Ferguson’s writing focuses on the role that contemporary art has played in the construction of the built environment more generally: in the aspiration for a more democratic distribution of places through aesthetic forms and social events; in the expectation from art’s state, private and corporate investors of return; in art’s presentation of local histories for scrutiny and interpretation in the public domain. He has recently completed a practice based PhD in Art at Goldsmiths, University of London.

Laura Hypponen

10 Faces of Anna is a playful exploration of the multi-layered nature of identity and perception through a series of ten fictional monologues performed by a single actress. Like snapshots, these portraits invite the viewer to fill in the gaps in the story. Is there such a thing as a reliable narrator or an objective listener? To what extent is our reading of a character coloured by our own prejudice? The series challenges the narrow female stereotypes of fashion and pop cultures by exploring the contradictions and conflicts beyond the polished facades, or ‘Faces’.

The project started in August 2013, when Laura Hypponen and Annarose Cattanach commenced a weekly workshop to discuss morally complex characters from killers to sex workers, with the idea of creating a series of ten filmed portraits, to be written and directed by Hypponen and performed by Cattanach. The goal of the project was to contribute to the existing literature of monologues for female performers using a multi-disciplinary approach, with a particular emphasis on exploring the darker, shadowy side of human existence. The characters and films were created and filmed in sequence; one character leading to another within the space of one year. Viewed together, they form a multi-layered portrait of both the author and the performer.

This special Gallery event marks the denouement of the entire series of filmed narratives which have been created in collaboration with costume designer & stylist Andrew Ibi, hair & makeup designer Lina Baptista, director of photography Malte Rosenfeld, set & prop artist Vana Karamanou, editor Laurent Chinot, composer Martin Bjorck and a further team of artists and technicians.

Laura Hypponen (b. 1980, Kalinin, Soviet Union) is a London based filmmaker. Her work often borrows elements from the fashion industry’s seductive and highly sexualised imagery, and juxtaposes these with an exploration of complex identities and the struggles of outsiders. Her debut feature film ‘Live East Die Young’ (2012), set in East London’s counterculture scene, was nominated Best UK Picture at Raindance Film Festival and Hitchcock d’Or at Dinard, and distributed globally by iTunes. Her fashion films have been screened widely, including at A Shaded View on Fashion at Centre Pompidou, Paris; Vogue Italia, and London Fashion Week.

Annarose Cattanach (b. 1987, Eastbourne, East Sussex) is a graduate of Oxford School of Drama and nominee of the Spotlight Prize in 2009. In addition to her work in front of the camera, Annarose writes her own comedy material and co-runs a media production company, Scanach Media.

Anat Ben David: MeleCh

MeleCh is an audio-visual installation by artist, performer and Chicks on Speed band-member Anat Ben-David, comprising a triptych of screens featuring mythical singing characters in perpetual movement.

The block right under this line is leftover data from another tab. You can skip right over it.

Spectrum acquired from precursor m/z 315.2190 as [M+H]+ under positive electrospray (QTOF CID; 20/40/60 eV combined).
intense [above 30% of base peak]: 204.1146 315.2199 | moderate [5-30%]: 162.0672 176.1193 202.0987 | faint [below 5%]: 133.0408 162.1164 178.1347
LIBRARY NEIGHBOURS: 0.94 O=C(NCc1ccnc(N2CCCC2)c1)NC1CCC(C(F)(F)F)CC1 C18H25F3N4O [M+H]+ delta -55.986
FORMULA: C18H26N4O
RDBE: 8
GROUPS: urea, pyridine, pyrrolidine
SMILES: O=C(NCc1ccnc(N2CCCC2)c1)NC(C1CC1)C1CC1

The video works presented in  MeleCh  – the Hebrew word for King – are developed using an improvisational method of speaking or singing words into a sound oscillator and observing their rhythmic effects. The sonic patterns created trigger new ideas about what words to utter and how they might be performed. The themes developed are then constructed into visual narratives through choreographed body movements performed for the camera in a process the artist has named  OperaArt. Honed during Ben-David’s PhD research at Kingston University, this working method is based upon biomechanics and performance improvisation that entails a form of subjective bifurcation; the artist split into the two entities of performer and producer by distancing herself from both her body and voice through interacting with digital interfaces.

The original installation and live event was performed in January 2013, accompanied by a 12″ vinyl edition and printed booklet available for sale directly from Stanley Picker Gallery as a standard black vinyl edition ( £15) and special-edition signed yellow vinyl ( £30).

The Last Man: Chapter 1 Improvement

The Last Man: Chapter 1 Improvement was a mass participatory experiment that saw students, staff and others to create new objects for The Last Man that focused on progression and improvement in contemporary product design.

In December 2013, Gallery visitors were invited to borrow an object from The Last Mans collection, make an improvement to it, of whatever kind, and return it the following day. The object was then available to be chosen by another participant, whose improvement could alter previous work. Exactly what constitutes improvement was the fundamental question at play. Individual contributions are anonymous, voluntary and impermanent, but each was documented.

A selection of objects have been published above  as a visual log of The Last Mans solitary yet hopeful acts of labour and imagination.

The ongoing project provides a speculative vantage point to consider issues relating to product design and consumerism, manifested through a series of experiments that call on the views, tastes and skills of multiple participants to produce objects that represent the work of The Last Man.

With thanks to all those who participated anonymously on behalf of the Last Man.